Products for A Safer Front Yard

My kid is the type of kid who needs a “ninja turtle.”  No, not Leonardo; Donatello, Michelangelo, Raphael.   I mean those neon things that you put at the end of your driveway.

As long as I have known my husband, he has called these “ninja turtles.” Actually, they are called visual warning signals or V.W.S. for short.  I have always believed that V.W.S. were solely purchased by over-protective parents who are likely to be near said V.W.S. wagging a finger at anyone driving over 10 m.p.h.  Then my son ran into the street in a moment that I was unloading one heavy box from my car and was nearly hit by a car.

I remember screaming in the highest pitch at the oncoming car about to crush my baby.   I was waving my arms as wildly and as frantically as I could to draw the drivers attention to my child.  The car just barely stopped.

I scooped up my baby and cried.  Then he did it again when we were playing in the yard.  We were running in the front yard from end to end when suddenly he made a sharp left turn for the road with a poorly timed car coming by.  Then he did it again when he outran my mother who needed a new knee.  I begrudgingly ordered my V.W.S. from Amazon within the hour.

My son is 20 months.  He has experienced almost every minor injury that kids get, but nothing catastrophic.  As much as he needs to “learn,” I dont’ think kids learn road way safety by taking a few blows from oncoming cars and brushing it off.  I am very tempted to just rope off my whole front yard and now I understand the usefulness of a gated home.

I used to be so embarrassed putting my little lime-green man out with a sign that says “slow please!” I blush when I see the cute little neighbors in college zooming by who probably think that I’m an overprotective mom.  (I probably am).  “Hey, at least I don’t have the full net …” she said as she clicked “Order Now.” 

Safety is such a tough lesson to teach.  Every mom tells me that kids will inevitably get hurt, but I can’t stand it.  Like many of you, I want to keep the safety net around at all times.  And that is hard.  For me, parenting is all about considering all of the ways that my son could get hurt and trying to eliminate those hazards without putting him into a literal and figurative bubble. (But, he loves bubbles so, maybe I can?)

Here are a few more options for your front yard:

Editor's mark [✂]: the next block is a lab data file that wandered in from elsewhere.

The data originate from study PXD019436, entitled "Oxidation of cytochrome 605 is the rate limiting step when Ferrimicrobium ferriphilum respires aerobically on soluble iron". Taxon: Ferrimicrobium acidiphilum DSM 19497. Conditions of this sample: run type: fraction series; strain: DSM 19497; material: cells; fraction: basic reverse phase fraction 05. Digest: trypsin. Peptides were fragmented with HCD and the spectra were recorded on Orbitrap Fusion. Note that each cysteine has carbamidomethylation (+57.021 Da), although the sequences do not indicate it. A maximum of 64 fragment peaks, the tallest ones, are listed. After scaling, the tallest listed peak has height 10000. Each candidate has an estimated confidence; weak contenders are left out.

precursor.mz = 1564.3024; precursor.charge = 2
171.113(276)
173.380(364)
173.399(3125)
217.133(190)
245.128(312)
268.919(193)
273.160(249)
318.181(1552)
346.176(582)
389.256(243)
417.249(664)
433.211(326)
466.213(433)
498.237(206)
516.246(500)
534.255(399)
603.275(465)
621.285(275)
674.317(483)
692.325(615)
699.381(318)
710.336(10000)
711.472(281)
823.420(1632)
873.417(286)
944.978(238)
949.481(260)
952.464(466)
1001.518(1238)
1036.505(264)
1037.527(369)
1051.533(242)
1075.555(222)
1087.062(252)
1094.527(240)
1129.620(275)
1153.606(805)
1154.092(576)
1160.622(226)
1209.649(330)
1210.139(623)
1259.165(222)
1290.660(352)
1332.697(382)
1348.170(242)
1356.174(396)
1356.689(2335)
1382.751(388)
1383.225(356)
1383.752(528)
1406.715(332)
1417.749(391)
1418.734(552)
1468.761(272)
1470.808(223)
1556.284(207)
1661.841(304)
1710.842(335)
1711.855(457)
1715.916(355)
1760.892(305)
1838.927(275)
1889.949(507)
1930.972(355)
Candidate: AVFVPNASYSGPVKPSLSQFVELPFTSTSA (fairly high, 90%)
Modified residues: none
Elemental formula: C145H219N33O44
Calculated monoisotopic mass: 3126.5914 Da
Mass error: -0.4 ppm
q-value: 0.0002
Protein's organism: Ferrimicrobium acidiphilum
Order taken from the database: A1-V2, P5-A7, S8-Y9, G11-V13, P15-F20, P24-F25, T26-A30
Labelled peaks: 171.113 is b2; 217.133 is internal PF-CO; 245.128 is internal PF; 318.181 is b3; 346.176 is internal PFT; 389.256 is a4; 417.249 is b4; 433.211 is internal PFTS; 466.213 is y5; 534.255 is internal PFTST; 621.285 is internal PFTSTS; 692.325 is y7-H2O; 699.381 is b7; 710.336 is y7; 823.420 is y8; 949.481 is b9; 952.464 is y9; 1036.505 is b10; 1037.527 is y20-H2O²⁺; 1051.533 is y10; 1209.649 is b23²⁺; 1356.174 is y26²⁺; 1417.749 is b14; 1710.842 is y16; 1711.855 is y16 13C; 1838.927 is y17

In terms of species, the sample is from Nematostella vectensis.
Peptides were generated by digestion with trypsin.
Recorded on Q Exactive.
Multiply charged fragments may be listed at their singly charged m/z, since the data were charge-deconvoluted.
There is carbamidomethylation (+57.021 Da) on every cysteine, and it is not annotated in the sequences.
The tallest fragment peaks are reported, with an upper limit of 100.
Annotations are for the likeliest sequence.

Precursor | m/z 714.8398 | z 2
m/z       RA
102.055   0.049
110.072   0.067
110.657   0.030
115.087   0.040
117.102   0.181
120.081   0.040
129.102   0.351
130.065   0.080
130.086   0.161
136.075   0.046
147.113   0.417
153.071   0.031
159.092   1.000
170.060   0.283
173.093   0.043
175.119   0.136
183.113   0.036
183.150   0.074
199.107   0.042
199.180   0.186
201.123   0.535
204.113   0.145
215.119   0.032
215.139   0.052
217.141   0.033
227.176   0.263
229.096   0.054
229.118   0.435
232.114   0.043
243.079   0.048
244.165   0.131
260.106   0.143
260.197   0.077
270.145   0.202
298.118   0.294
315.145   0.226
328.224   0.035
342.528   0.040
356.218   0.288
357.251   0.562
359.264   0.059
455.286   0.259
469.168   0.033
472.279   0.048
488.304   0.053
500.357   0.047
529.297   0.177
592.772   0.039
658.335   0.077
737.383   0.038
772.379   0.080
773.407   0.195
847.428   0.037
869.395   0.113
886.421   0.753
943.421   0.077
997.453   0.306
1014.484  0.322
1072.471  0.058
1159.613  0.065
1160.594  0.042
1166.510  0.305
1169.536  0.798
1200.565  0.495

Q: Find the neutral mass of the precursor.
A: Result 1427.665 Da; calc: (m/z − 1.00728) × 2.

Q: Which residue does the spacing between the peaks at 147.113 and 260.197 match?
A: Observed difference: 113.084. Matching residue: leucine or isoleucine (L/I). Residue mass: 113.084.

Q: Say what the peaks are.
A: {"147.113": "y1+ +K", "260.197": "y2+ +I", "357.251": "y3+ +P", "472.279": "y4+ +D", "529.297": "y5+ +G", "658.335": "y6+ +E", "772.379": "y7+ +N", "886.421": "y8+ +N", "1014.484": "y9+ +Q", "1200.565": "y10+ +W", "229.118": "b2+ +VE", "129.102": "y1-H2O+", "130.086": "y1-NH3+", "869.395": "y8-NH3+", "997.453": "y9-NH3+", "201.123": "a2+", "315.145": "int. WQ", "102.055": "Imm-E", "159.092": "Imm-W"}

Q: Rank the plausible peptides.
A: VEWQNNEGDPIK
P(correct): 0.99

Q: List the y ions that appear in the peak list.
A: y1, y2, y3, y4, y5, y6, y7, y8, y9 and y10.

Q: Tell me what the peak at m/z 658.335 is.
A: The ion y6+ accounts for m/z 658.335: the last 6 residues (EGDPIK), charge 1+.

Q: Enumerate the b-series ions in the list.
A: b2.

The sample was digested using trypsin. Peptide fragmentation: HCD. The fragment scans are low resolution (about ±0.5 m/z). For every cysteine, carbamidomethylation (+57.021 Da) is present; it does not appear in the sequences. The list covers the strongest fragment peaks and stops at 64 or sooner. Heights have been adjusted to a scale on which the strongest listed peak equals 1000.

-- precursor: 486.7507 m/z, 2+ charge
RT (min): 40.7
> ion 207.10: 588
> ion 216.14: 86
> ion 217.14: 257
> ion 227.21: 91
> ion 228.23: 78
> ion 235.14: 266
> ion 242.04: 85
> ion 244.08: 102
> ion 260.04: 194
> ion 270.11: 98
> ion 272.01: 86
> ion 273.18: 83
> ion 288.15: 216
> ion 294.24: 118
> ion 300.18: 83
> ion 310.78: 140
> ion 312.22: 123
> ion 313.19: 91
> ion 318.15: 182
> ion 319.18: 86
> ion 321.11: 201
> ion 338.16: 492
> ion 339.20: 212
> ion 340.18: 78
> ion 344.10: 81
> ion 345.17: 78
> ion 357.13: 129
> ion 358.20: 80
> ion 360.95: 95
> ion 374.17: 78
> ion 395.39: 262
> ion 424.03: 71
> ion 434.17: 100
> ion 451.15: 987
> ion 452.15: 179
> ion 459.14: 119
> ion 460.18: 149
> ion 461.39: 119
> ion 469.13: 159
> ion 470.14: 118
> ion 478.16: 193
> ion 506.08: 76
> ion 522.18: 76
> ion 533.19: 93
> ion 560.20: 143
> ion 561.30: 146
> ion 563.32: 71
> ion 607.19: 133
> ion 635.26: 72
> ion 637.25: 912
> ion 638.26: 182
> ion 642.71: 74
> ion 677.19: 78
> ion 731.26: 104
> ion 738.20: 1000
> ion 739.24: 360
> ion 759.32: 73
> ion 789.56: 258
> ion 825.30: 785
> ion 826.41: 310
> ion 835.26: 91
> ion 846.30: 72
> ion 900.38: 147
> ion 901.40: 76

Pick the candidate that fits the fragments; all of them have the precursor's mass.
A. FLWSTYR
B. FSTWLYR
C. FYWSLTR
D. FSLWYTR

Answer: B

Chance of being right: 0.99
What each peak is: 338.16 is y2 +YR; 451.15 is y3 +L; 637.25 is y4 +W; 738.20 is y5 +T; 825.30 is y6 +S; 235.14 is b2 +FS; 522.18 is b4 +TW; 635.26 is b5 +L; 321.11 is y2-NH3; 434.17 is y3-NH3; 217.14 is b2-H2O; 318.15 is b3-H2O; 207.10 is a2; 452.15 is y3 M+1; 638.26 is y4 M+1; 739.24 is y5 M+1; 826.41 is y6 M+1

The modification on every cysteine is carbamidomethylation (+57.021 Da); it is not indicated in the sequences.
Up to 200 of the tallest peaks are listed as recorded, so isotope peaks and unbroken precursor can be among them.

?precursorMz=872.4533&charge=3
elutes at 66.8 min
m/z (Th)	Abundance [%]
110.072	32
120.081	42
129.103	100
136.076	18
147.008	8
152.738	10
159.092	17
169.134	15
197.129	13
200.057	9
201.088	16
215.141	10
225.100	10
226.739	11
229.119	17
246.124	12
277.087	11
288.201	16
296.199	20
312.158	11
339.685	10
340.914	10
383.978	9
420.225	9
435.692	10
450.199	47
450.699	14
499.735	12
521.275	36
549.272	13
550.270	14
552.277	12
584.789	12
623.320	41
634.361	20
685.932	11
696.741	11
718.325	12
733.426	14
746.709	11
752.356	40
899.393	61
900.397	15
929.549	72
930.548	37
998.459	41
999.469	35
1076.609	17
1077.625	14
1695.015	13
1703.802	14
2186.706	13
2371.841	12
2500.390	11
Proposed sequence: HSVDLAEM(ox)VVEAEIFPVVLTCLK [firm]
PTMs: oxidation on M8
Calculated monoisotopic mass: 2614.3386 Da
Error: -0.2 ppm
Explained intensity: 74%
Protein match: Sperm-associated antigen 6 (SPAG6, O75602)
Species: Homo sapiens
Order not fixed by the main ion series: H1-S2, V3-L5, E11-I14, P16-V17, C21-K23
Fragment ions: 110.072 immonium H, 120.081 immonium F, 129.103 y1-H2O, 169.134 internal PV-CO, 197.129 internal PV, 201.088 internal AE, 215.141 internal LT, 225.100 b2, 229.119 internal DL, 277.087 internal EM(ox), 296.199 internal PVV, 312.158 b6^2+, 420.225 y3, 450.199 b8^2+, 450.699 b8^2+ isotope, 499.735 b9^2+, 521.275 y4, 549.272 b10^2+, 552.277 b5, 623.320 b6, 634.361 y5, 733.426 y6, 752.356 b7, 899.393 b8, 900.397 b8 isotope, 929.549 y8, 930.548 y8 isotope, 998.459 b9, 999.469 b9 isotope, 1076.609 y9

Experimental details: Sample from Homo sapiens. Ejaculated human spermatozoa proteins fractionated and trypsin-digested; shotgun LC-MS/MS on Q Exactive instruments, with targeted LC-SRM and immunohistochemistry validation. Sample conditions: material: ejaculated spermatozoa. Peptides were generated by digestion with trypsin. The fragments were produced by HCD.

1. A ghost (why? who knows, but it’s white which is better than lime green)
  2. A bigger net
  3. A man with an easel so you can leave passive-aggressive messages for those neighbors who insist on speeding by.
  4. A simple sign
  5. Cones
  6. A pop-up cone
  7. An orange man
  8. A yellow man with a passive-aggressive sign
  9. A yard sign with a few options for text

I’ve looked high and low and there isn’t a sign that says “Drive Like You’ll Be Sued by the Parents of the Kids Who Live Here” or “My Mom Is A Litigator. That’s the Scariest Type of Attorney, and She’ll Sue the Shit Out of You If You Hit Me, So Slow Down.” Someone really should make that.

We are working on road safety with out 20-month-old. (“Look both ways before you run into the street, please!”)  But until he is 25 15 10 (?) I think we will put safety first, and put the ninja turtle at the end of the drive way even if lime green clashes with my front elevation.

XOXO, Mrs. Make It Rainka

Disclaimer: **This post contains affiliate links and I will be compensated if you make a purchase after clicking on my links.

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I'm an award-winning, expert attorney in Jacksonville, Florida. I represent professional women and their families who are injured or arrested in Florida. I love my job and am proud to have a career, but when I became a mother, I learned that working moms are uniquely tasked with having to achieve "balance." (whatever that is.) What I really wanted was freedom - freedom to practice law in a way that works for me and my family. Through the support and advice of other working moms, I have found success by developing a personal brand that allows me to create my own clients and practice law in a way that gives me freedom. Now it's my turn to help other lawyer moms learn how to do the same and make it Rain(ka).